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Influence of Alternative Exposure Estimates in the Diesel Exhaust Miners Study: Diesel Exhaust and Lung Cancer.
Risk Anal. 2016 09; 36(9):1803-12.RA

Abstract

The landmark Diesel Exhaust in Miners Study (DEMS) studied the relationship between diesel exhaust exposure (DEE) and lung cancer mortality of workers at eight nonmetal mines who were followed from beginning of dieselization of the mines (1947-1967) through December 31, 1997. The original analyses quantified DEE exposures using exposure to respirable elemental carbon (REC) to represent DEE, and CO as a surrogate for REC. However, this use of CO data, and the CO data themselves, have numerous shortcomings. We developed new estimates of REC exposures using historical data on use of diesel equipment, diesel engine horsepower (HP), mine ventilation rates, and the documented reduction in particulate matter emissions per HP in diesel engines from 1975 through 1995. These new REC estimates were applied in a conditional logistic regression of the DEMS nested case-control data very similar to the one applied in the original DEMS analyses. None of the trend slopes calculated using the new REC estimates were statistically significant (p > 0.05). Moreover, these trend slopes were smaller by roughly factors of five without control for radon exposure and factors of 12 with control for radon exposure compared to those estimated in the original DEMS analyses. Also, the 95% confidence intervals for these trend slopes had only minimal overlap with those for the slopes in the original DEMS analyses. These results underscore the uncertainty in estimates of the potency of diesel exhaust in causing lung cancer based on analysis of the DEMS data due to uncertainty in estimates of exposures to diesel exhaust.

Authors+Show Affiliations

Ruston, LA, USA. kennycrump@email.com.Ramboll Environ, Monroe, LA, USA.Toxicology and Risk Analysis, Albuquerque, NM, USA.

Pub Type(s)

Journal Article
Research Support, Non-U.S. Gov't

Language

eng

PubMed ID

26905315

Citation

Crump, Kenny S., et al. "Influence of Alternative Exposure Estimates in the Diesel Exhaust Miners Study: Diesel Exhaust and Lung Cancer." Risk Analysis : an Official Publication of the Society for Risk Analysis, vol. 36, no. 9, 2016, pp. 1803-12.
Crump KS, Van Landingham C, McClellan RO. Influence of Alternative Exposure Estimates in the Diesel Exhaust Miners Study: Diesel Exhaust and Lung Cancer. Risk Anal. 2016;36(9):1803-12.
Crump, K. S., Van Landingham, C., & McClellan, R. O. (2016). Influence of Alternative Exposure Estimates in the Diesel Exhaust Miners Study: Diesel Exhaust and Lung Cancer. Risk Analysis : an Official Publication of the Society for Risk Analysis, 36(9), 1803-12. https://doi.org/10.1111/risa.12556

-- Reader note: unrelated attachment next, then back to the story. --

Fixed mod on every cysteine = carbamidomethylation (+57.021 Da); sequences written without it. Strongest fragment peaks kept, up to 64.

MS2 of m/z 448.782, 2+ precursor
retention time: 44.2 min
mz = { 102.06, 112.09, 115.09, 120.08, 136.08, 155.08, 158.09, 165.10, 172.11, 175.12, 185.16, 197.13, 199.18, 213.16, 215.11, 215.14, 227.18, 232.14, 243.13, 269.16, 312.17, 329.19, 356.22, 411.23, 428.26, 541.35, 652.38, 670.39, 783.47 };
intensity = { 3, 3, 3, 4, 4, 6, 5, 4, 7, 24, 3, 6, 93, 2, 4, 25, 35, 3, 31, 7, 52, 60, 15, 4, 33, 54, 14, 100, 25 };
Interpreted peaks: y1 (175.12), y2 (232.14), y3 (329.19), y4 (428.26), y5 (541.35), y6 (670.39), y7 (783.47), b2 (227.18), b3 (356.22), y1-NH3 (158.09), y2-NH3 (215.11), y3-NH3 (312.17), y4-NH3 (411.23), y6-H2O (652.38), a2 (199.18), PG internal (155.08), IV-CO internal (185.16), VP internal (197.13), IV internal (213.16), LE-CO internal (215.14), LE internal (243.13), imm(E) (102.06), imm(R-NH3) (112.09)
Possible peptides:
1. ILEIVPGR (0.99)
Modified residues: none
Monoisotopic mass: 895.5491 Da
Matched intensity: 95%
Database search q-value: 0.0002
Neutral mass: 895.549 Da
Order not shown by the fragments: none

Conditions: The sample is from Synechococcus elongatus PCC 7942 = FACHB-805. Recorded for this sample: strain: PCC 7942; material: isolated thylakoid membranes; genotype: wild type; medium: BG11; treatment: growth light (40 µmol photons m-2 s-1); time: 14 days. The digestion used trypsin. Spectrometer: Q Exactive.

Crump KS, Van Landingham C, McClellan RO. Influence of Alternative Exposure Estimates in the Diesel Exhaust Miners Study: Diesel Exhaust and Lung Cancer. Risk Anal. 2016;36(9):1803-12. PubMed PMID: 26905315.
* Article titles in AMA citation format should be in sentence-case
TY - JOUR T1 - Influence of Alternative Exposure Estimates in the Diesel Exhaust Miners Study: Diesel Exhaust and Lung Cancer. AU - Crump,Kenny S, AU - Van Landingham,Cynthia, AU - McClellan,Roger O, Y1 - 2016/02/22/ PY - 2016/2/25/entrez PY - 2016/2/26/pubmed PY - 2018/6/26/medline KW - DEMS study KW - diesel exhaust exposure KW - lung cancer SP - 1803 EP - 12 JF - Risk analysis : an official publication of the Society for Risk Analysis JO - Risk Anal VL - 36 IS - 9 N2 - The landmark Diesel Exhaust in Miners Study (DEMS) studied the relationship between diesel exhaust exposure (DEE) and lung cancer mortality of workers at eight nonmetal mines who were followed from beginning of dieselization of the mines (1947-1967) through December 31, 1997. The original analyses quantified DEE exposures using exposure to respirable elemental carbon (REC) to represent DEE, and CO as a surrogate for REC. However, this use of CO data, and the CO data themselves, have numerous shortcomings. We developed new estimates of REC exposures using historical data on use of diesel equipment, diesel engine horsepower (HP), mine ventilation rates, and the documented reduction in particulate matter emissions per HP in diesel engines from 1975 through 1995. These new REC estimates were applied in a conditional logistic regression of the DEMS nested case-control data very similar to the one applied in the original DEMS analyses. None of the trend slopes calculated using the new REC estimates were statistically significant (p > 0.05). Moreover, these trend slopes were smaller by roughly factors of five without control for radon exposure and factors of 12 with control for radon exposure compared to those estimated in the original DEMS analyses. Also, the 95% confidence intervals for these trend slopes had only minimal overlap with those for the slopes in the original DEMS analyses. These results underscore the uncertainty in estimates of the potency of diesel exhaust in causing lung cancer based on analysis of the DEMS data due to uncertainty in estimates of exposures to diesel exhaust. SN - 1539-6924 UR - https://www.unboundmedicine.com/medline/citation/26905315/Influence_of_Alternative_Exposure_Estimates_in_the_Diesel_Exhaust_Miners_Study:_Diesel_Exhaust_and_Lung_Cancer_ L2 - https://doi.org/10.1111/risa.12556 DB - PRIME DP - Unbound Medicine ER -